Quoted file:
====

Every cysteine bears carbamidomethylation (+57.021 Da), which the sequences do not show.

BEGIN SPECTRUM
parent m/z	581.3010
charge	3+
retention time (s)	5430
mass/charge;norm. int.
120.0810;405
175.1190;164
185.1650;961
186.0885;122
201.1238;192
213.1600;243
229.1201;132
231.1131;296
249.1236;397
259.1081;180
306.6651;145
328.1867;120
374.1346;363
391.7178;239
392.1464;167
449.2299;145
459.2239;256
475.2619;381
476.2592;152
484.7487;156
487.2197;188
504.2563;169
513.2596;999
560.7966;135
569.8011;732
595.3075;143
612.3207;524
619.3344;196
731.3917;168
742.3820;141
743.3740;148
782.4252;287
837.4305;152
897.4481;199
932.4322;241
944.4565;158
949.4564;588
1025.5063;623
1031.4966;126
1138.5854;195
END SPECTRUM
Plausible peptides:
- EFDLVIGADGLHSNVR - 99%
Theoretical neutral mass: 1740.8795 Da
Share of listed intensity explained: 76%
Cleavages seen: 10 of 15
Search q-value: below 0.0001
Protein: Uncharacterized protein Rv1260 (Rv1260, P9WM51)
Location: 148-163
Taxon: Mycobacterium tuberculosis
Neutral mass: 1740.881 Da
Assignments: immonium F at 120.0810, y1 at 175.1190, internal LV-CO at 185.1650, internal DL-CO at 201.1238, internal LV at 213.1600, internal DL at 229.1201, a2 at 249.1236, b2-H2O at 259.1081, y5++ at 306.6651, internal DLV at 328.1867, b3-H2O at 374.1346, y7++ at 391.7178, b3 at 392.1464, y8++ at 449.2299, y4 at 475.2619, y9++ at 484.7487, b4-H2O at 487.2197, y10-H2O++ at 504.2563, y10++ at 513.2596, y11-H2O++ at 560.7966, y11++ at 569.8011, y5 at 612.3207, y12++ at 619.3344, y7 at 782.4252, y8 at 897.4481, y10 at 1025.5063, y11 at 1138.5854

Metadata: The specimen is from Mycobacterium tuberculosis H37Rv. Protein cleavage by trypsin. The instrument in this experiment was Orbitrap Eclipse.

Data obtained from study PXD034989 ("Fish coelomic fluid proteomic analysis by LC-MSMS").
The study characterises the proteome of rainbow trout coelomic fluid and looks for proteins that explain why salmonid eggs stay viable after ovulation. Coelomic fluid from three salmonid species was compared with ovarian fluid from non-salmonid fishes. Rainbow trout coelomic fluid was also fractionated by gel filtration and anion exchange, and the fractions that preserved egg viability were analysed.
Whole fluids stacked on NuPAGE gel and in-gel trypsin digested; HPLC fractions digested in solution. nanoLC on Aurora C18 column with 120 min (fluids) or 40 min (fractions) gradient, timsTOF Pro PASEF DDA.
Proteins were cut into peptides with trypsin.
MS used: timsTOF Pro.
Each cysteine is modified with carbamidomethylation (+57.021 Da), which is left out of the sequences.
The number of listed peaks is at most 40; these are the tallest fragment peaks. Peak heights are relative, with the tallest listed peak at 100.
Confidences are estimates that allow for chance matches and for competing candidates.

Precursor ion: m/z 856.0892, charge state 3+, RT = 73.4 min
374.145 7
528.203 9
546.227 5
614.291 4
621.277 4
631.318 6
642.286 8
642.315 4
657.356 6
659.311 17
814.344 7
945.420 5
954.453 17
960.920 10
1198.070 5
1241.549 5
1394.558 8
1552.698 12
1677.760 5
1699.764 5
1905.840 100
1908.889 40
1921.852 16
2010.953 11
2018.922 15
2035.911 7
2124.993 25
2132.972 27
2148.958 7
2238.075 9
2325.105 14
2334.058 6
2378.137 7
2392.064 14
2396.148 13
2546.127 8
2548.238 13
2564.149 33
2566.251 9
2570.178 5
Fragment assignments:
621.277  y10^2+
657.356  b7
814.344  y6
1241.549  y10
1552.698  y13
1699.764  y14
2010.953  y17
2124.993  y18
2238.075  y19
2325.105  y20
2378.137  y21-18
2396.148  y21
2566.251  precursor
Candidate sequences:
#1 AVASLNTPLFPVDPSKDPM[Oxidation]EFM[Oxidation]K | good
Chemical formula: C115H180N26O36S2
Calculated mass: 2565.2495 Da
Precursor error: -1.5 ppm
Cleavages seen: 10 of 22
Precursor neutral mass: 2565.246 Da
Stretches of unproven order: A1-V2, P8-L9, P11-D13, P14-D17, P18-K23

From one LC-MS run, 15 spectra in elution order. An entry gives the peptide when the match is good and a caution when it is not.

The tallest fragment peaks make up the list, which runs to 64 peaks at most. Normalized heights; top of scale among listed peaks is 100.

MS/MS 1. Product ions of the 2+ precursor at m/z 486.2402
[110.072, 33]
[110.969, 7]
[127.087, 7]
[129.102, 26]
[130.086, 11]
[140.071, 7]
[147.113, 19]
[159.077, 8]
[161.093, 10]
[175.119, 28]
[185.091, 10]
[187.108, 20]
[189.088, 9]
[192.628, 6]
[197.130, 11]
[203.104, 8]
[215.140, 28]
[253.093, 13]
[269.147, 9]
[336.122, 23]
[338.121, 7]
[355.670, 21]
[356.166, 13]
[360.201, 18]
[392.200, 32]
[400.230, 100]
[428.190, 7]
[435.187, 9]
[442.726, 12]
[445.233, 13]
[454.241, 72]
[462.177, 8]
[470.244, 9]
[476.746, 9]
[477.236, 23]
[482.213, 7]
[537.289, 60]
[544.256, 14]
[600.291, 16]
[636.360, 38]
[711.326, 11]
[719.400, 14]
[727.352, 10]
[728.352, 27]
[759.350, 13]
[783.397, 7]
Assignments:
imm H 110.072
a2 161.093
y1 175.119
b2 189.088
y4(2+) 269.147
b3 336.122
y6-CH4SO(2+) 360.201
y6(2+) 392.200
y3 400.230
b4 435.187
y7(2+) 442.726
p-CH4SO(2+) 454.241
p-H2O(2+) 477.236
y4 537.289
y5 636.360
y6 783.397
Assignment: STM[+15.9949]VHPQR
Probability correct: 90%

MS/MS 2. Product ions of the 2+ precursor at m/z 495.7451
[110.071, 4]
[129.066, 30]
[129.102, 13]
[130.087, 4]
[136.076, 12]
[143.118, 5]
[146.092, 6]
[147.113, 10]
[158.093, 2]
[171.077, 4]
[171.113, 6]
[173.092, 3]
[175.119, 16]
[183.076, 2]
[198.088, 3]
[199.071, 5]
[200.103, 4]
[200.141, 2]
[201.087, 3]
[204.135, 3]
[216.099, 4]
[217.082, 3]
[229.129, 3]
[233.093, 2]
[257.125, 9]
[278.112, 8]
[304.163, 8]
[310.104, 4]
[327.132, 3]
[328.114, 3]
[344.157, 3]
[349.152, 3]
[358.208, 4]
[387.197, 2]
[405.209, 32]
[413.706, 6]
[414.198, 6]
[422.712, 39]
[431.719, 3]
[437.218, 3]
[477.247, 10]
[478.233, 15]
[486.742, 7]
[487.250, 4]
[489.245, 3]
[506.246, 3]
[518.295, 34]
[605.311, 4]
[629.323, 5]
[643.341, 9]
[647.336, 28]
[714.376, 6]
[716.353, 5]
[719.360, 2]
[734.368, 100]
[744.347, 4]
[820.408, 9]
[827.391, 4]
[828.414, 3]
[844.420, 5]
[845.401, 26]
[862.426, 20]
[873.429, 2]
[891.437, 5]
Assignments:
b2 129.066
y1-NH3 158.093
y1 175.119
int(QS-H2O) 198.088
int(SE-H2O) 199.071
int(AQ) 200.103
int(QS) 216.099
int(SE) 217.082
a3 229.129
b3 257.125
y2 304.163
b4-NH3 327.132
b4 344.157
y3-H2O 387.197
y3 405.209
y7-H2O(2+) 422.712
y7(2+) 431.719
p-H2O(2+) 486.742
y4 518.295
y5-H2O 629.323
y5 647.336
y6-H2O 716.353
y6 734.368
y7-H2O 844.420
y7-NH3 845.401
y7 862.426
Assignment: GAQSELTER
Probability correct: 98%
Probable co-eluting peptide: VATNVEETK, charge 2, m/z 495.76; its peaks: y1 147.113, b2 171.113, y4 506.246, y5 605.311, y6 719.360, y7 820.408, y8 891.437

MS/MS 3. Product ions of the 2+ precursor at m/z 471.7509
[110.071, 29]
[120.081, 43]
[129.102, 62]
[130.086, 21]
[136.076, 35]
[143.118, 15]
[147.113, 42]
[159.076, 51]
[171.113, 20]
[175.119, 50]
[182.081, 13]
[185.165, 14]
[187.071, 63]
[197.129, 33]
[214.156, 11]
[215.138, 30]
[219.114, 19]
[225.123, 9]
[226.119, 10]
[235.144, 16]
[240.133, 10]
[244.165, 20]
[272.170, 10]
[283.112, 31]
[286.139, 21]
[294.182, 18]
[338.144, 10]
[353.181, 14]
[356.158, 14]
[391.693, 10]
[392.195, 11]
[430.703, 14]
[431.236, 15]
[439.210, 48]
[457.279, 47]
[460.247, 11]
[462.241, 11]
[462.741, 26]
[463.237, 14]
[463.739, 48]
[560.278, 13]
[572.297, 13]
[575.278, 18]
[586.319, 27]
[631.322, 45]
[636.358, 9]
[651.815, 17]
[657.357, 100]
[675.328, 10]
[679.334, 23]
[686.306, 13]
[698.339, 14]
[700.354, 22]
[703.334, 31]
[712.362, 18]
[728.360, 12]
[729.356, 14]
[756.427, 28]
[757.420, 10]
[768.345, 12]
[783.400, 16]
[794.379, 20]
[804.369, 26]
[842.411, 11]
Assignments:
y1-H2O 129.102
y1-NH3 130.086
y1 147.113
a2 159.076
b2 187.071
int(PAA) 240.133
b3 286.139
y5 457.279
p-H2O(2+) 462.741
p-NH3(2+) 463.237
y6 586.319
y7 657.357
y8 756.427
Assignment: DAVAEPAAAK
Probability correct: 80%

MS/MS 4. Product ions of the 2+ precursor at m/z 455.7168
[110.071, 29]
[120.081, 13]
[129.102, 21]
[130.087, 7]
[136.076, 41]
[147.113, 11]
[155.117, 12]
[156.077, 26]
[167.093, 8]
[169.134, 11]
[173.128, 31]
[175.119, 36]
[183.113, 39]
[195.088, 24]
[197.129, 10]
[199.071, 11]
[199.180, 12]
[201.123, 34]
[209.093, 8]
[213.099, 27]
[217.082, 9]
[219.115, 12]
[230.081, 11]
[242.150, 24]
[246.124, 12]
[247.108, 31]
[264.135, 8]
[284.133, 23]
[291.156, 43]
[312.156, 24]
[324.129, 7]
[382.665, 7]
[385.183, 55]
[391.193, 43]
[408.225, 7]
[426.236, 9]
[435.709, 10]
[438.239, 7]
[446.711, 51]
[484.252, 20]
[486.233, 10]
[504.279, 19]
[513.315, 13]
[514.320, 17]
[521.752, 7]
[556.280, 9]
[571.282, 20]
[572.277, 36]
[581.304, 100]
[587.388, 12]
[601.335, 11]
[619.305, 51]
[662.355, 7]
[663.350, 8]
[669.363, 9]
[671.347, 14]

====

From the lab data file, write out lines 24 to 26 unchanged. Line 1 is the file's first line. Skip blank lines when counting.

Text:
475.2619;381
476.2592;152
484.7487;156